Nuclear Science Week: Students network with nuclear industry leaders and grads

A grid of photos, including a panel of people sitting on a stage, a person speaking to the audience, students looking over a table of materials, two students standing together, smiling

Six McMaster graduates shared their experiences in the nuclear industry as part of Nuclear Now, a networking event in which students connected with leading companies and professionals and learned about opportunities in the field.

“There are so many opportunities in the nuclear industry, and you’ll find that everyone’s career path is unique.”

Kim Brown, a McMaster grad who is now the president and CEO of Sunlit Strategic, followed her passion for nuclear energy to a career in clean energy consulting.

Brown is one of six McMaster alumni who shared their experiences in the nuclear industry as part of Nuclear Now, a networking event that gave students a chance to connect with leading companies and professionals in nuclear and discover exciting opportunities in the field.

Careers in the nuclear industry span a wide range of sectors, including clean energy and environmental science, health and radiopharmaceuticals, radiation safety, engineering and advanced manufacturing.

With the nuclear industry evolving rapidly, the need for talented young leaders is greater than ever before, says Dave Tucker, McMaster’s chief nuclear officer and associate vice-president, Nuclear.

“There is a huge demand for talent across the board in the nuclear industry, especially as Canada and the world look to nuclear energy to help us achieve net zero,” Tucker says.

“Students at McMaster have a unique opportunity to gain experience and build connections in nuclear to become tomorrow’s leaders in the field.”

Here’s what students had to say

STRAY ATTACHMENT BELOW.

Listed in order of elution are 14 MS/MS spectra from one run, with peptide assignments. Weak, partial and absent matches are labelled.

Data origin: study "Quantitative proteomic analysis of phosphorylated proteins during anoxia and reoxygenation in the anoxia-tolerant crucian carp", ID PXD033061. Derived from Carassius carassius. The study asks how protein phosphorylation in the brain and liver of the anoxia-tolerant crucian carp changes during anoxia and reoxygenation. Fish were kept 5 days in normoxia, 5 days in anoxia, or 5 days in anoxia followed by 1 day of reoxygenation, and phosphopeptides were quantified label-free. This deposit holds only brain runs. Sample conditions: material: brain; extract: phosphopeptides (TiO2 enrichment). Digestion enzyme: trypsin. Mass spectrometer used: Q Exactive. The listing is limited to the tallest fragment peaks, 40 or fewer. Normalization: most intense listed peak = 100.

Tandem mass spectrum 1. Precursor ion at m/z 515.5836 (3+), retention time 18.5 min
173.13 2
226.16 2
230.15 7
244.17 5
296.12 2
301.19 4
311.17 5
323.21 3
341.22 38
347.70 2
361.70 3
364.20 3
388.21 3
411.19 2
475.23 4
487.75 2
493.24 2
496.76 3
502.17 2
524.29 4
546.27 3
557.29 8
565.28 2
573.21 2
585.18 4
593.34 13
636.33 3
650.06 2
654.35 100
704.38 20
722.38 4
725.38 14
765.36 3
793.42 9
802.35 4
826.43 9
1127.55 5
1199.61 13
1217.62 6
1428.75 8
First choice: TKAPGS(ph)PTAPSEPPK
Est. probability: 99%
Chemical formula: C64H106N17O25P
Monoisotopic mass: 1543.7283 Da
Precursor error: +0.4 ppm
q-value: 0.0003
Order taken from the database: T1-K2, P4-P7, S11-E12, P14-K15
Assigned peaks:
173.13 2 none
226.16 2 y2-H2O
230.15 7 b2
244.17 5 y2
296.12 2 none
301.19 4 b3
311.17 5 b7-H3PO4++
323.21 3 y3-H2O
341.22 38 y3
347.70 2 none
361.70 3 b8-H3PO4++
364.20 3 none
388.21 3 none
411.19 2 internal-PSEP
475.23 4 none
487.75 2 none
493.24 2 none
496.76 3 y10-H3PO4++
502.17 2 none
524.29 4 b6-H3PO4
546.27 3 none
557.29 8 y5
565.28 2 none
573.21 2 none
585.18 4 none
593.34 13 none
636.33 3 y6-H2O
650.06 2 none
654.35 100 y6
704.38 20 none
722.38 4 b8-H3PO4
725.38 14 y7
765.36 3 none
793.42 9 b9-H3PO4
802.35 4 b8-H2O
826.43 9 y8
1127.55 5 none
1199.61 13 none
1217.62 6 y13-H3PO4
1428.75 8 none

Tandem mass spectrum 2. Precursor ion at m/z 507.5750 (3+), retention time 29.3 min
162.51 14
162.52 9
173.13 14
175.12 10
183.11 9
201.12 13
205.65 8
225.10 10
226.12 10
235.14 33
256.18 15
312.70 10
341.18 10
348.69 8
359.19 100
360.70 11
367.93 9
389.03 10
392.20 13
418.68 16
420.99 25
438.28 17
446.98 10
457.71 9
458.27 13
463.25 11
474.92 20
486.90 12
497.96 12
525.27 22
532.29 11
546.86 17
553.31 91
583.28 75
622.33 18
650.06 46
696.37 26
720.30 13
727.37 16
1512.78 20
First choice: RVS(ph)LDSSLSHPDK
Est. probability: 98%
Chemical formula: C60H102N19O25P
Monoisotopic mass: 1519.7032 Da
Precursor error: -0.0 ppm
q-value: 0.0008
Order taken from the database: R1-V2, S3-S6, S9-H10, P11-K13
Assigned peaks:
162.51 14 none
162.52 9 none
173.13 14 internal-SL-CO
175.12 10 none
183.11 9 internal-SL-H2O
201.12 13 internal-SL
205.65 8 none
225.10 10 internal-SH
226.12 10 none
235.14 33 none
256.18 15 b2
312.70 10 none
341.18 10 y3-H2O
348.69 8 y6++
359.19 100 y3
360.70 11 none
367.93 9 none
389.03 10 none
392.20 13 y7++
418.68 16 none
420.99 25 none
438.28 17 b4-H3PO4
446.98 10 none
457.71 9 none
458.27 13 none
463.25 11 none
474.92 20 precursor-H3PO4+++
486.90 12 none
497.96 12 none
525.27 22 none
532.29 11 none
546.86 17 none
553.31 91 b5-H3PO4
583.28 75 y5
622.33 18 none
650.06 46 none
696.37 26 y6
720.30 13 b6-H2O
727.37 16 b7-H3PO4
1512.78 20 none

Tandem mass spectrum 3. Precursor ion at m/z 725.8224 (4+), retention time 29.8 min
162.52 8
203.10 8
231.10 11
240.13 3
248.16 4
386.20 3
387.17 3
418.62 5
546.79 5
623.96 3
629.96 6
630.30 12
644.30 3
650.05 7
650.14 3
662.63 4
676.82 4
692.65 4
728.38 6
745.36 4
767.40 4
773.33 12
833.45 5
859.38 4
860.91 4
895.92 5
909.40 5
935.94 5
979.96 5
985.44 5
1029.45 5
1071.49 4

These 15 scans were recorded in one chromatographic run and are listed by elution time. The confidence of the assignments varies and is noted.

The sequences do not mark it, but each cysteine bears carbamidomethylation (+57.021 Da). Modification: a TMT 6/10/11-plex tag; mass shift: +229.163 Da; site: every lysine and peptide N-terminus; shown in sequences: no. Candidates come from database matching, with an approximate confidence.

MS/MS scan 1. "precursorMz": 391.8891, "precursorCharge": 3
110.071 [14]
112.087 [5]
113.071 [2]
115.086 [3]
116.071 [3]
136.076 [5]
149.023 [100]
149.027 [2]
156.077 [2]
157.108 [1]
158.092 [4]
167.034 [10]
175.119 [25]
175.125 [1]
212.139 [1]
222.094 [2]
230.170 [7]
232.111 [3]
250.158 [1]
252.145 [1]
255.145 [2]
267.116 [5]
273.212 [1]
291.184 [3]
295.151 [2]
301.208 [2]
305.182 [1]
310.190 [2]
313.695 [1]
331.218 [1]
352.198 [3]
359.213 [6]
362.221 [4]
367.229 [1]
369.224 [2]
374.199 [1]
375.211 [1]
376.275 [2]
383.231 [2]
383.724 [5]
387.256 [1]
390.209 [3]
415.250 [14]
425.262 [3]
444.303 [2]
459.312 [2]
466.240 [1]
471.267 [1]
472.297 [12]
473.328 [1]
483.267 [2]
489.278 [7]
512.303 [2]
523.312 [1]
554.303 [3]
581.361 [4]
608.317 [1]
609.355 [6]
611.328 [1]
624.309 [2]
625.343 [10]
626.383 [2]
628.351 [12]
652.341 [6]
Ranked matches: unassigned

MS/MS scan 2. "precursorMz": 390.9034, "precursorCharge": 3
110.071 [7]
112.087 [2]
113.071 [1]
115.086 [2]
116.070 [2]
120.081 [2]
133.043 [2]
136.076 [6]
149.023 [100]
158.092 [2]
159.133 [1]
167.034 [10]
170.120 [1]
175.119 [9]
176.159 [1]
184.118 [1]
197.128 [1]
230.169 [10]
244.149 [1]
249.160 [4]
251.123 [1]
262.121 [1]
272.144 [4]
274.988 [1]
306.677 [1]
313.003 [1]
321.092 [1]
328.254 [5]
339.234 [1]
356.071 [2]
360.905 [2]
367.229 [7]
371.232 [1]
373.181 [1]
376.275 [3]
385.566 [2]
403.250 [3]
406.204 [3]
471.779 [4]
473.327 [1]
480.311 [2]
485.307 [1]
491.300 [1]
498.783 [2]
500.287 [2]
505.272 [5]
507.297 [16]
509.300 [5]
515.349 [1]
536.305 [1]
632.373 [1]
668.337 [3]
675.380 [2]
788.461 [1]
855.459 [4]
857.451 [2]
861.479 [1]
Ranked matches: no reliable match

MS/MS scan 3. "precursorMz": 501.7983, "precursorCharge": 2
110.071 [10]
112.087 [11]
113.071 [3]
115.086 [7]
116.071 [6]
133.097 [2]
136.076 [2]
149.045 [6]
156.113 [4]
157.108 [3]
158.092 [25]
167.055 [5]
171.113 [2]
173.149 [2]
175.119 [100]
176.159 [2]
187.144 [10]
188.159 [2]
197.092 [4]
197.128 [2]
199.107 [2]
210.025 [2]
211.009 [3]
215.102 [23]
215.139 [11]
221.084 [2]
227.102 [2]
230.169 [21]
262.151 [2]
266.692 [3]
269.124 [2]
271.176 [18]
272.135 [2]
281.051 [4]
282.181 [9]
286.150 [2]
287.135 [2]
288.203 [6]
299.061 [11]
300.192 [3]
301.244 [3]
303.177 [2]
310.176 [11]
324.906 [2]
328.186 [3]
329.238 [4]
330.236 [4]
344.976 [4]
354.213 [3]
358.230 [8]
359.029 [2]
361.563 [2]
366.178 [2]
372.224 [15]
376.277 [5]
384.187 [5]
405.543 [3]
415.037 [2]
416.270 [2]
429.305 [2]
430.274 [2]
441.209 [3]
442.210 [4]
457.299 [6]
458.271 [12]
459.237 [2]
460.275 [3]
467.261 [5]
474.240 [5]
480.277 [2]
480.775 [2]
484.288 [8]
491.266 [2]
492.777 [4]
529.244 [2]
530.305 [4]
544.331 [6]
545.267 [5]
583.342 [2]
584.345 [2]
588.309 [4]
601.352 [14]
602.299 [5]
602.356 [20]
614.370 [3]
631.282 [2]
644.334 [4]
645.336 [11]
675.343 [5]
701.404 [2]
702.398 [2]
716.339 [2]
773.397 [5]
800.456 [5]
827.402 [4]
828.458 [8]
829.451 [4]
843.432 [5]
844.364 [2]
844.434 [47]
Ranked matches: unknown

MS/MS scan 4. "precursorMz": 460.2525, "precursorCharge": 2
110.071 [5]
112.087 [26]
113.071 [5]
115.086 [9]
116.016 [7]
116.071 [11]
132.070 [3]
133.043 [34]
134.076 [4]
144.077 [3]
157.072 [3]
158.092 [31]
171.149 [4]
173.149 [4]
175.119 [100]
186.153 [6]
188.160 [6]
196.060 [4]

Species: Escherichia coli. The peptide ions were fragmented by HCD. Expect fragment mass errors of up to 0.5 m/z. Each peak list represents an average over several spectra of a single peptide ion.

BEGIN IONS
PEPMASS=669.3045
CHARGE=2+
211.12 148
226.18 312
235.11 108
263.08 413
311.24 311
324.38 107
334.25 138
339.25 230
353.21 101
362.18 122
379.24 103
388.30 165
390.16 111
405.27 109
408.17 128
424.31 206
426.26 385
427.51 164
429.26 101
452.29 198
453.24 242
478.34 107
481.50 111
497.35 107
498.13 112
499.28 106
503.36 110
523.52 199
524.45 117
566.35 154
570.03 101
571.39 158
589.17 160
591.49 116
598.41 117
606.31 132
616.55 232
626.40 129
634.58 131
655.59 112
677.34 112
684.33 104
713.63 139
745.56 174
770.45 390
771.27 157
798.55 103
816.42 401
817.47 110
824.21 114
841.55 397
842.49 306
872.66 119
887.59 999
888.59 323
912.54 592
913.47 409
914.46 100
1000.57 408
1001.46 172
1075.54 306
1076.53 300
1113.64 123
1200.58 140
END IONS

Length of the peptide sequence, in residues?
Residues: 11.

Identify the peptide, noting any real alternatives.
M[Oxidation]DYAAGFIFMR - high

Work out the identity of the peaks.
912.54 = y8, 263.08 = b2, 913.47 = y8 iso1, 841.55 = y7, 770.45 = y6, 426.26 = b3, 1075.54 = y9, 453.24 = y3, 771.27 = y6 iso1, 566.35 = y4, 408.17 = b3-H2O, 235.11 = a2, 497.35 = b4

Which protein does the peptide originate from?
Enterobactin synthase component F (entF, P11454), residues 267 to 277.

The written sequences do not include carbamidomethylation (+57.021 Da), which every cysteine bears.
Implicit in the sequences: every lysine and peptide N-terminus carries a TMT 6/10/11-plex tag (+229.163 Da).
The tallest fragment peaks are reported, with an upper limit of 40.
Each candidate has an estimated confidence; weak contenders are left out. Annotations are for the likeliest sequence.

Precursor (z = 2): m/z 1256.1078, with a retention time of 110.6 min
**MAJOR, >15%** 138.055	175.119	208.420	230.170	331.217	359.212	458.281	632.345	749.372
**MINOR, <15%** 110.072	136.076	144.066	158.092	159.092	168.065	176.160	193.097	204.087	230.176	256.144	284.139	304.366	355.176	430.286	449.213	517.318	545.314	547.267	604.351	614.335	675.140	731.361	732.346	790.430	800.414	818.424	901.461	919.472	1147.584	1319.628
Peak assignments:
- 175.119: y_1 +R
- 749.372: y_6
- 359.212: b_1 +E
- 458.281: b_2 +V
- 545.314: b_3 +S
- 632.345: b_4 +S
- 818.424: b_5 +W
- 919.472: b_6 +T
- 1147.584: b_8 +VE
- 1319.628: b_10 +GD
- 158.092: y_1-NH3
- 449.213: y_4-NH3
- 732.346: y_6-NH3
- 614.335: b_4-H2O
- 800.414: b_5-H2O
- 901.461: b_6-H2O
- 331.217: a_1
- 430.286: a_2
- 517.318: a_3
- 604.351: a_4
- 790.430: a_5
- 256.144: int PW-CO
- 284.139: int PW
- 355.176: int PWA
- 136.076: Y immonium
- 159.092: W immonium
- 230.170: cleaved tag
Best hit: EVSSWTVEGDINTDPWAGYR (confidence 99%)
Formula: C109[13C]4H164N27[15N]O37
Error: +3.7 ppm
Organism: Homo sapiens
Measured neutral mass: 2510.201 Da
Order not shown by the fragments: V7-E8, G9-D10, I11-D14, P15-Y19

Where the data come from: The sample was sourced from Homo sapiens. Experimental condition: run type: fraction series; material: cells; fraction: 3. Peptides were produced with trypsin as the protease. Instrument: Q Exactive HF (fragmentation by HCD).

“It was interesting to hear from the panelists about how their lab and course work — and the leadership roles they took on in these experiences — helped them stand out when applying to jobs in the field,” said Dina Elhanan, a fourth-year engineering physics student, who learned about the kinds of jobs available in the industry.

Second-year engineering physics student, Edwin Liu, says he was interested to learn more about Net Zero.

“Nuclear was a new topic to me before this event, but I know that lots of students in my program specialize in it,” Liu said. “It was cool to hear how the industry is growing alongside new advancements in clean nuclear energy systems.”

Third-year biomedical engineering student Shamera Chatheechan, shared her experience with Canadian Nuclear Laboratories’ (CNL) Nuclear Undergraduate Research Experience program.

“The program really opened my eyes to the broad range of disciplines in the nuclear field,” she said.

“I got to meet experts who work at CNL and network with other students.”

“Even though we’re in different programs, we all share a similar passion for nuclear research, learning and applying what we study in the classroom to real-world problems.”